Day 342: The Phantoms’ Grievance

Garbol hopped into his RV and gunned the engine, peeling off the Klopp Island promontory toward Bodder’s Town, sliding and skidding in the muddy road to beat the phantom ships. Whatever else he did to defend the people, he would have to solve the riddle of dishonor, injustice, and falsehood that drew the phantoms out.

He didn’t know much about Bodder’s Town. It was a member of the ancient Mooten’s League of Merchants, a way for the towns in the island chain to band together and trade with larger islands and continents.

The RV rocked violently around a curve.

When he crested the hill before town, the phantom ships dropped launches in the cove and the sailors piled in. He floored the gas and careened into the center of town. Men pointlessly boarded up windows.

Garbol stopped and climbed out. “You.” He pointed to a sturdy man nailing boards over a storefront. “Where’s the highest point in town?”

“City hall clock tower.”

“Take me. Now.”

The man, named Stenton, led him down the street to an old building undergoing significant renovations, scaffolds from ground to roof. Inside was the same, construction materials everywhere.

“What are you doing to this place?” asked Garbol.

“It’s being fully redone for the new consortium.” Stenton led him up stairs two stories and down a hall.

“What new consortium?”

“The Mooten-Pacific-Basin Pact. We’ve extended our influence and modernized merchant law.”

“And what of the MLM?” asked Garbol.

“Dissolved. No more.” He entered two large double doors at the midsection of the hallway. “Doesn’t matter. Most of the MLM’s external agreements were with people that don’t even exist anymore.”

“You don’t say.” Garbol followed Stenton into a large lecture hall. “What about the few who are left? Will you honor your agreement with them?”

Stenton took him up the side stairs of the tiered seats about halfway up where there was a padlocked access door. “No sense in it. The only people left are the Jargolants. They’re just smugglers these days, and the league only agreed to arbitrate between them and the Pargolains, and they’re long gone.”


“Yeah.” Stenton pulled the hasp off the door, the nails only loosely holding it in place. He opened it and crawled in.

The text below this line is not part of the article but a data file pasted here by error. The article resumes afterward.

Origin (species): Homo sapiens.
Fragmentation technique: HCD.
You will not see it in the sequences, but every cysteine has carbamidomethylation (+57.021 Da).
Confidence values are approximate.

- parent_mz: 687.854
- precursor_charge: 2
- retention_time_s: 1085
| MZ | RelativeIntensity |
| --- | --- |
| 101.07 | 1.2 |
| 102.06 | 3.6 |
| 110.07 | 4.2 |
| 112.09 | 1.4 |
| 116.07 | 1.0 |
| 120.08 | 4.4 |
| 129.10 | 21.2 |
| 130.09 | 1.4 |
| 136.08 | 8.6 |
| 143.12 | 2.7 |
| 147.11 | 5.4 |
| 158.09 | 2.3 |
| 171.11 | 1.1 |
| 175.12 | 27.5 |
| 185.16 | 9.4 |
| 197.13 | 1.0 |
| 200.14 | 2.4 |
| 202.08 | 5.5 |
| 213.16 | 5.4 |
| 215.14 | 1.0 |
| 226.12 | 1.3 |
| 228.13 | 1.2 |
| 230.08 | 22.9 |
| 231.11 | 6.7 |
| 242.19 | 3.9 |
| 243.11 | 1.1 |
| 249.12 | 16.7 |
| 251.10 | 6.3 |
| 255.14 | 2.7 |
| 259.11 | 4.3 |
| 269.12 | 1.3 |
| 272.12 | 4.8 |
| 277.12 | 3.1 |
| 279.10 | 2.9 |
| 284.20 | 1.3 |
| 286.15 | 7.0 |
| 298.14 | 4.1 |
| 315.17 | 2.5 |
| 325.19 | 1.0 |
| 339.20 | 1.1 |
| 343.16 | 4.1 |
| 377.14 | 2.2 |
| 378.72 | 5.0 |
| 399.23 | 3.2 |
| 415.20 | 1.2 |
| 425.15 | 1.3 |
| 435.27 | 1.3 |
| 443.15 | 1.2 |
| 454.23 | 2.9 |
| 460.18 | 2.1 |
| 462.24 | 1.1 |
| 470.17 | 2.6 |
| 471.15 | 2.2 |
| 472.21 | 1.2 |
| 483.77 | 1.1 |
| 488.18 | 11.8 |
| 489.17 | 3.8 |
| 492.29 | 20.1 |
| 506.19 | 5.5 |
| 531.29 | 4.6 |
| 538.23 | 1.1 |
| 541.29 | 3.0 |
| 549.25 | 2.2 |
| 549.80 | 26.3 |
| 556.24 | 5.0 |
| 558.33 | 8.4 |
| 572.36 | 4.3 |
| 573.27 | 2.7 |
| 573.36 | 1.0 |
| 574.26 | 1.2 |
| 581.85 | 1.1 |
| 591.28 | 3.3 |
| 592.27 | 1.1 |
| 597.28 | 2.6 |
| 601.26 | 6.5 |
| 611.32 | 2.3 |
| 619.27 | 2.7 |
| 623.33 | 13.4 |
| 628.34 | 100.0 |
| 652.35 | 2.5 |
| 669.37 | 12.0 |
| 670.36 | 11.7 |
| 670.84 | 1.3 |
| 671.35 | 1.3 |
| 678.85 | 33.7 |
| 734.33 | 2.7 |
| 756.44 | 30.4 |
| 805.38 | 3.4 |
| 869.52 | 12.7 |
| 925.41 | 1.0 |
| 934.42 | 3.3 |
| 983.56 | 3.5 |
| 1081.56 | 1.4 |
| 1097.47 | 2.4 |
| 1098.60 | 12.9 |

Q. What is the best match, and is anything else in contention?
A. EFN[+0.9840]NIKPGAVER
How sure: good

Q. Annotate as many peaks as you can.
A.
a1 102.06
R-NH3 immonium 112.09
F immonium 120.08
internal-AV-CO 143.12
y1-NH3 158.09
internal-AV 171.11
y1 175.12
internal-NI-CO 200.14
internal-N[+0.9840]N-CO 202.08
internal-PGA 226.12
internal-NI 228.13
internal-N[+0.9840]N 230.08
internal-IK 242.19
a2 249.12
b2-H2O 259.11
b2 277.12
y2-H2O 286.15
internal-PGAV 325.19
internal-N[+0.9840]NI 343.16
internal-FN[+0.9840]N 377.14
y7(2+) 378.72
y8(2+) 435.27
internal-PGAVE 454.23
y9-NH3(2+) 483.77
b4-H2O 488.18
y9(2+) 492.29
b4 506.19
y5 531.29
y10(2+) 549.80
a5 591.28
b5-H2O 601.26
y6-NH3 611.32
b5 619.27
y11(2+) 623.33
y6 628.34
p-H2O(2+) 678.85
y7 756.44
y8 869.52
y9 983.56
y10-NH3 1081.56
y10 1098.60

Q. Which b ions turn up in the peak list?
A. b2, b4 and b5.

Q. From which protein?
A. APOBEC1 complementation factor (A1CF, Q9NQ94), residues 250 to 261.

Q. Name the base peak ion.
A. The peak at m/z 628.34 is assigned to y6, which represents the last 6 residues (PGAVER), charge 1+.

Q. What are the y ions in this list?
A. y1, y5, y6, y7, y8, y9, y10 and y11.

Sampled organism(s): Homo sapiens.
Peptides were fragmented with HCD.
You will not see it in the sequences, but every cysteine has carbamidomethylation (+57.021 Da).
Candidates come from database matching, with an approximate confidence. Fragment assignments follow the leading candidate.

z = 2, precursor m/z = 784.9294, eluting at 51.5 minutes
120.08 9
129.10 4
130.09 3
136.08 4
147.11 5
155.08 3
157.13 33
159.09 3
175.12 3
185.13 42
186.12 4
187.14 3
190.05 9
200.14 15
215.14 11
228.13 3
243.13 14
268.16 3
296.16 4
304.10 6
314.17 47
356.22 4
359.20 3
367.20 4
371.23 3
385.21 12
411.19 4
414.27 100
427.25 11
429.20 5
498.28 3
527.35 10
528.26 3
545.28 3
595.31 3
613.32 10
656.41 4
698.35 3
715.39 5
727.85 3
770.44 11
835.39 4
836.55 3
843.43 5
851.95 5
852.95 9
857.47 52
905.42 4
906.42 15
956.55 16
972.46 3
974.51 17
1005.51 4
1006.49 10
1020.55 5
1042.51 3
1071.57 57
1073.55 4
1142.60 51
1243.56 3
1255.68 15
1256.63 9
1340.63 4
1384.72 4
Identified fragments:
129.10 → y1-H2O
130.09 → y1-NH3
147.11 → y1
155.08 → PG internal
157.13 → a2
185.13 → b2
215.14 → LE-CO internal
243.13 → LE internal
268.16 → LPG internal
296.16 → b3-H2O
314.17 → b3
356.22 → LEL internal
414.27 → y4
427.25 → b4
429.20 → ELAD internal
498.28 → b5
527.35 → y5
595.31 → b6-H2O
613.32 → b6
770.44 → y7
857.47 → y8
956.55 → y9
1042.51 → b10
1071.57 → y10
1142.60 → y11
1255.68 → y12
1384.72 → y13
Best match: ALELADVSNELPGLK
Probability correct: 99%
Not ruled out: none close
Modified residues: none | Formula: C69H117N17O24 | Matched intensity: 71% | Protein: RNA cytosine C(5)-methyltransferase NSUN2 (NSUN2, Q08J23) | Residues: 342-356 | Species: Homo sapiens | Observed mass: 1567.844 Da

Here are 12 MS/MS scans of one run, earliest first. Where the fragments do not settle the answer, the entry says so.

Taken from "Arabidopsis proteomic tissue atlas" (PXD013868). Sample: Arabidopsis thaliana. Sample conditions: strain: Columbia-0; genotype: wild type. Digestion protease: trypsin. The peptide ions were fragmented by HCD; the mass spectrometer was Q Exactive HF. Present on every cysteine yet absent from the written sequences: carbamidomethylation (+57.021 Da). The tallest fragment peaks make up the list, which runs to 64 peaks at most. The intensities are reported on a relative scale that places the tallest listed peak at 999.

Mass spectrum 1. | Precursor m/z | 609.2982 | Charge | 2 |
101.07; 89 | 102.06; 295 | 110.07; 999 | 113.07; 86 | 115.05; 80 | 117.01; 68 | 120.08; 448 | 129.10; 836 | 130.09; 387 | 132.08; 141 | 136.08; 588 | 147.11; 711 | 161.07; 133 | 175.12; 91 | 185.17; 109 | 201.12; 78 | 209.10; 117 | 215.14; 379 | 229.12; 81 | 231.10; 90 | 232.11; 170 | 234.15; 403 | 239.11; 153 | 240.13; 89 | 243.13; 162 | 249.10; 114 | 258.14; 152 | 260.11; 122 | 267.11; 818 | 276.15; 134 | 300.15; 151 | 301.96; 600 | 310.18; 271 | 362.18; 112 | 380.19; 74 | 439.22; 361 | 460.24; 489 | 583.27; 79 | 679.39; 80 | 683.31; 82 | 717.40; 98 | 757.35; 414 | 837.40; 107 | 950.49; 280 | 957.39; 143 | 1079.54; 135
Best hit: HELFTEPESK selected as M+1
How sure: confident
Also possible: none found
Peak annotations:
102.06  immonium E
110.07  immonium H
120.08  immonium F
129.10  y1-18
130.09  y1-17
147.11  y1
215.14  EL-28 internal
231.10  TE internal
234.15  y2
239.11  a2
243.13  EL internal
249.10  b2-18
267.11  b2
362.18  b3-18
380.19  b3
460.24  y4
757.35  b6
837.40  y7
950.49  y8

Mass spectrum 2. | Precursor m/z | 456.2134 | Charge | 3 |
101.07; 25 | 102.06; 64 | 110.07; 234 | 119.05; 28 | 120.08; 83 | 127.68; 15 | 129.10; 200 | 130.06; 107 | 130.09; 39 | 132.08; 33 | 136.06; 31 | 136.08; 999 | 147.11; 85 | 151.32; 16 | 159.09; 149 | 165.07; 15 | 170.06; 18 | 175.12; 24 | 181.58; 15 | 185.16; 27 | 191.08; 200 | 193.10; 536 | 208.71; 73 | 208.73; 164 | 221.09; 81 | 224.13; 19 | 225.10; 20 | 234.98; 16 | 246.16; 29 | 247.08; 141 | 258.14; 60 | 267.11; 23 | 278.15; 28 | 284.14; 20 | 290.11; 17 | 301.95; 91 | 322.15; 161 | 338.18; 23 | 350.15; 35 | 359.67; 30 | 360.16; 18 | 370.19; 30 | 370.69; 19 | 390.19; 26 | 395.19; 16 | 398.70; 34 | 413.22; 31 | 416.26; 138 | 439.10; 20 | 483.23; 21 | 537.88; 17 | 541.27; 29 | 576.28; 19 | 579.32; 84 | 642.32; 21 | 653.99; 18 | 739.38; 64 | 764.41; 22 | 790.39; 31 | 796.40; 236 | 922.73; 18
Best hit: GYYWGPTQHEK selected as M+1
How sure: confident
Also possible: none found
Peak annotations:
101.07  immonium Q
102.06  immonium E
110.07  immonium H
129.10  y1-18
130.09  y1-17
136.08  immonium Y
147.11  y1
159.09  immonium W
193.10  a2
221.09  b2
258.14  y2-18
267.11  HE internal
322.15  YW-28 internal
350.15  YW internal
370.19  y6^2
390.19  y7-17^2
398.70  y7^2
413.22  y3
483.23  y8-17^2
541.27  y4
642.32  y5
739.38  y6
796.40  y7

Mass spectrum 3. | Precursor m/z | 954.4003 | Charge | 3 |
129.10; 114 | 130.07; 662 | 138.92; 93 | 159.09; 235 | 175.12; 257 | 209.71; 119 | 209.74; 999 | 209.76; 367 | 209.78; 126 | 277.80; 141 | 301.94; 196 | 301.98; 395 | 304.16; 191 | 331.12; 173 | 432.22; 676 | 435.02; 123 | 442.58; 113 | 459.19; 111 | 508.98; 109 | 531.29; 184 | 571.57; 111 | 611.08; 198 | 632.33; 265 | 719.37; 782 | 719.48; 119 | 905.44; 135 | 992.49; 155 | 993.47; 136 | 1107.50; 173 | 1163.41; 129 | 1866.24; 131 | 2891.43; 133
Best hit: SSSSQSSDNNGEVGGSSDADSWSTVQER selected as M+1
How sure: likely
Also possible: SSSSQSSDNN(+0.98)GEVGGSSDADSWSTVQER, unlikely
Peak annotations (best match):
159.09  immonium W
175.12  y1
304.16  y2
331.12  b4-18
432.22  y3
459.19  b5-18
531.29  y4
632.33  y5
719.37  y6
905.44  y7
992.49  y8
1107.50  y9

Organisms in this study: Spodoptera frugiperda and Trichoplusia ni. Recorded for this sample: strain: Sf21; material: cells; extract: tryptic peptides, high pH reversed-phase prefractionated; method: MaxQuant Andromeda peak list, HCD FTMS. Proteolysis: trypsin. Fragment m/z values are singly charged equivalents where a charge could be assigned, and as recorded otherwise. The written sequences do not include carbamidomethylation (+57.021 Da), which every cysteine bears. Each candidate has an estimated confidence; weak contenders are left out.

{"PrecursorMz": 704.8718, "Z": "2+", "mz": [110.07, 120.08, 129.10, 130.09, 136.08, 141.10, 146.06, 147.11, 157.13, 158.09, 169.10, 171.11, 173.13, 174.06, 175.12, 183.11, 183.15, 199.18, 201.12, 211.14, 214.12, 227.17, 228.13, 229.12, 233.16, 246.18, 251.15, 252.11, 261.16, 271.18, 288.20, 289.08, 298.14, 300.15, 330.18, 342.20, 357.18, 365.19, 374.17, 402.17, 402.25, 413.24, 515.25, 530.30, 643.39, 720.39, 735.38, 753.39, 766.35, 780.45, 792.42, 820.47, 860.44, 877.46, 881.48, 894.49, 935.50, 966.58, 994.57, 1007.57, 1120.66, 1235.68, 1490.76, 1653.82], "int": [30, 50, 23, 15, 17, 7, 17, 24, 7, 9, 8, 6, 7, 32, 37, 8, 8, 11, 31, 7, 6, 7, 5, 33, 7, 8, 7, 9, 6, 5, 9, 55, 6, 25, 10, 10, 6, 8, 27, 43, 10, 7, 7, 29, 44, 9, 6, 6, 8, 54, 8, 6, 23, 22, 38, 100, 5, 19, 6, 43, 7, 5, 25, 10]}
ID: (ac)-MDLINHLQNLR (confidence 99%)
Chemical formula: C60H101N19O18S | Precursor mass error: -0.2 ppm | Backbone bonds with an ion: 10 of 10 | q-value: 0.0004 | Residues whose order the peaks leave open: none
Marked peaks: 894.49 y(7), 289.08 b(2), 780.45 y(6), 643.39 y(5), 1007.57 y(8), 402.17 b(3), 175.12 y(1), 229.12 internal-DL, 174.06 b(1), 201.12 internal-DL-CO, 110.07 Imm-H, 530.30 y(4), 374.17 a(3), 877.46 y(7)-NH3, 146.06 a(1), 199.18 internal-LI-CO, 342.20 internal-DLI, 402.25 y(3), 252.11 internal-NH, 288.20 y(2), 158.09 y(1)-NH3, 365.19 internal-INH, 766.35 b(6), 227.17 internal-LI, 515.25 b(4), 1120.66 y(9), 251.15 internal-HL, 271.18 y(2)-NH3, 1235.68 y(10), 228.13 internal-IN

Garbol followed. “They wouldn’t happen to be a seafaring culture?”

“Legendary,” said Stenton. “Big ships, and ruthless.”

A wooden path, insulation on each side, led to a ladder which they climbed. At the top Stenton opened a trap door, and rain poured in. They climbed out onto a narrow platform that went around all sides of the clock tower, a wooden railing surrounding it. Garbol could see the entire town.

The phantom sailors were almost to shore.

“What else have they done, Stenton? We know the Mooten people aren’t honoring the MLM, but how have they lied? What injustice have they incurred?”

“You can’t expect us to honor a pact made by people who don’t exist.”

“Grow up, Stenton. I’m not blaming anyone for that, but phantoms aren’t reasonable, and I have to understand them to defeat them. Now think—How have you misrepresented the Pargolains, and what might they consider an injustice?”

The phantom launches touched shore and the phantom seamen disembarked, lining up on the beach.

“You’d have to talk to the historian. All I know is they put a statue of our first prime delegate in the square, the words, ‘Pacifier of the Sea.’ engraved underneath.”

Garbol attempted a ward between the town and the beach, but it was weak, and probably ineffectual against phantoms. “Wait a minute. You guys weren’t at war were you?”

“No. Not for hundreds of years.”

“So you took credit for the peace that was handed down to you from previous generations.”

Stenton stammered. “I suppose that’s true.”

The phantoms walked right through Garbol’s ward into town.

“There’s the lie. Now all I need is the injustice. Any ideas?”

“Not a clue.”

The phantoms, about sixty of them, lit torches, and Garbol pointed his pool-cue staff at them, dousing each flame as it lit, but they all kept relighting, and it was hard to keep up.

“Listen carefully, Stenton.” Garbol kept dousing, and the phantoms kept lighting. “We’ve figured out the dishonor and lie that’s upset them, but to have any chance against these guys, I’ve got to figure out what injustice they perceive. Go find Bodder’s Town’s delegate and bring him here. I’ll hinder their attack as much as I can.”

Stenton nervously ran his hand through his hair.

“Go. Now.”

“Um. Well, you see, I’m the town’s delegate.”

Garbol looked at him. “Tell me, then. How has the new consortium acted unjustly against the Pargolains. Tell me everything you know.”

“I’ve already told you everything I know.”

“Think, man. Think.”

Stenton opened his mouth, shook his head, and squeaked.

The lit torches gained in number, and the phantoms marched into town.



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